Gov. Ron DeSantis signaled confidence lawmakers will pass effective property insurance reforms during the Special Session this week. And he does not believe those will result in rate increases for homeowners using Citizens Property Insurance.
“This homeowners insurance, this has been something that’s been a problem with the state for a long time,” DeSantis said.
While DeSantis had been optimistic reforms passed and signed in 2021 would assist, he said the Legislature ultimately didn’t do enough to stop rising costs on consumers.
“It had some good stuff and it did not have everything that I wanted to see,” DeSantis told press in Cape Coral on Monday. “The Legislature would only yield so much. And so while there were some positives out of that, I don’t think it fixed the underlying problems and so they need to tackle it.”
The Legislature returned to Tallahassee on Monday for a Special Session on just this topic. DeSantis said the problem has a significant degree of urgency.
“We don’t want to be in a situation where hundreds of thousands of people are losing their policies and getting dumped on Citizens,” DeSantis said. “There’s going to be some stuff in there that is going to be, I think, very positive for individual homeowners.”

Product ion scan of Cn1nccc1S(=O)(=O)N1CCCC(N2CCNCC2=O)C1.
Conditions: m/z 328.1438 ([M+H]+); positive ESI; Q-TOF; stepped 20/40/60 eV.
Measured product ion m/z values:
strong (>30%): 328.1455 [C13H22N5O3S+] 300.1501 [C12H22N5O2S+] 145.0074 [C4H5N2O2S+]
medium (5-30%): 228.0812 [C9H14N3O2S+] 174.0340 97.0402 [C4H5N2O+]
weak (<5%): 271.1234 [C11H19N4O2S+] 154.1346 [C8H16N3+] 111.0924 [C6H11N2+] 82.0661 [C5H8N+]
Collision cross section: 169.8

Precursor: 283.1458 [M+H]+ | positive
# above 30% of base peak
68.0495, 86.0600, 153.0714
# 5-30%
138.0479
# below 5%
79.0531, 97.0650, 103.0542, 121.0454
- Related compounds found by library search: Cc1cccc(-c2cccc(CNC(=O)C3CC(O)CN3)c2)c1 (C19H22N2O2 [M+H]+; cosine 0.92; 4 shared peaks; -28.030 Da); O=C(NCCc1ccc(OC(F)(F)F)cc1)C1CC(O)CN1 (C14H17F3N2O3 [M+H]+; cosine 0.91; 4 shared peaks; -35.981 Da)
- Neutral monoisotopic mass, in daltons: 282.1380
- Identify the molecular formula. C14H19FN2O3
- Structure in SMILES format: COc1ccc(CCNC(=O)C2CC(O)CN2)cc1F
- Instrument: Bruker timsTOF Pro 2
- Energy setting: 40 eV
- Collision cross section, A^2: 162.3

Citizens Property Insurance is the state-run insurer of last resort, and it has taken on an increasing number of policies lawmakers fear leave Florida financially exposed in the event of a major hurricane.
While some say Citizens still must raise its rates so as not to undercut the market, DeSantis expressed skepticism rate hikes on state insurance will emerge from Special Session.
“I don’t think that’s what they are going to do,” he said. “If you have a private insurer that canceled your policy, you can get down to Citizens and the rate is actually below what an actuarial rate would be. We know that. We understand there’s problems with it. It’s really meant to be a stopgap. It’s not the ultimate solution. But I think what they’re going to focus on is stabilizing the overall insurance market, making sure that we don’t have massive cancellations.”
DeSantis touted state programs that will make grants for storm-proofing homes available, which could result in lower insurance rates.
He also expressed hope in solicitation and litigation reforms to stop abuse of policies.
“They need to also tackle the scamming that goes on in this market,” he said. “The idea that somehow you have one shingle off the roof, and then some lawyer comes in and then they ended up doing this big lawsuit, that is not going to lead to lower rates for people (or) even stabilizing the market.”
Tackling that side of rate increases should significantly help the market, he said.
“They’re going to do relief for individual homeowners’ improvements that will that will generate more favorable rates as well,” DeSantis said.
“I think that’s really been the problem. Now we do have more people on Citizens than we did four years ago. It used to be like 1.7 million, you know. Now, I think that there’s about 800,000, but we were at 500,000 a few years ago, so that’s not a good trend. But I don’t think you can really deal with that until you stabilize the overall market. That’s what we’re trying to do and I think the Legislature will be able to get that done.”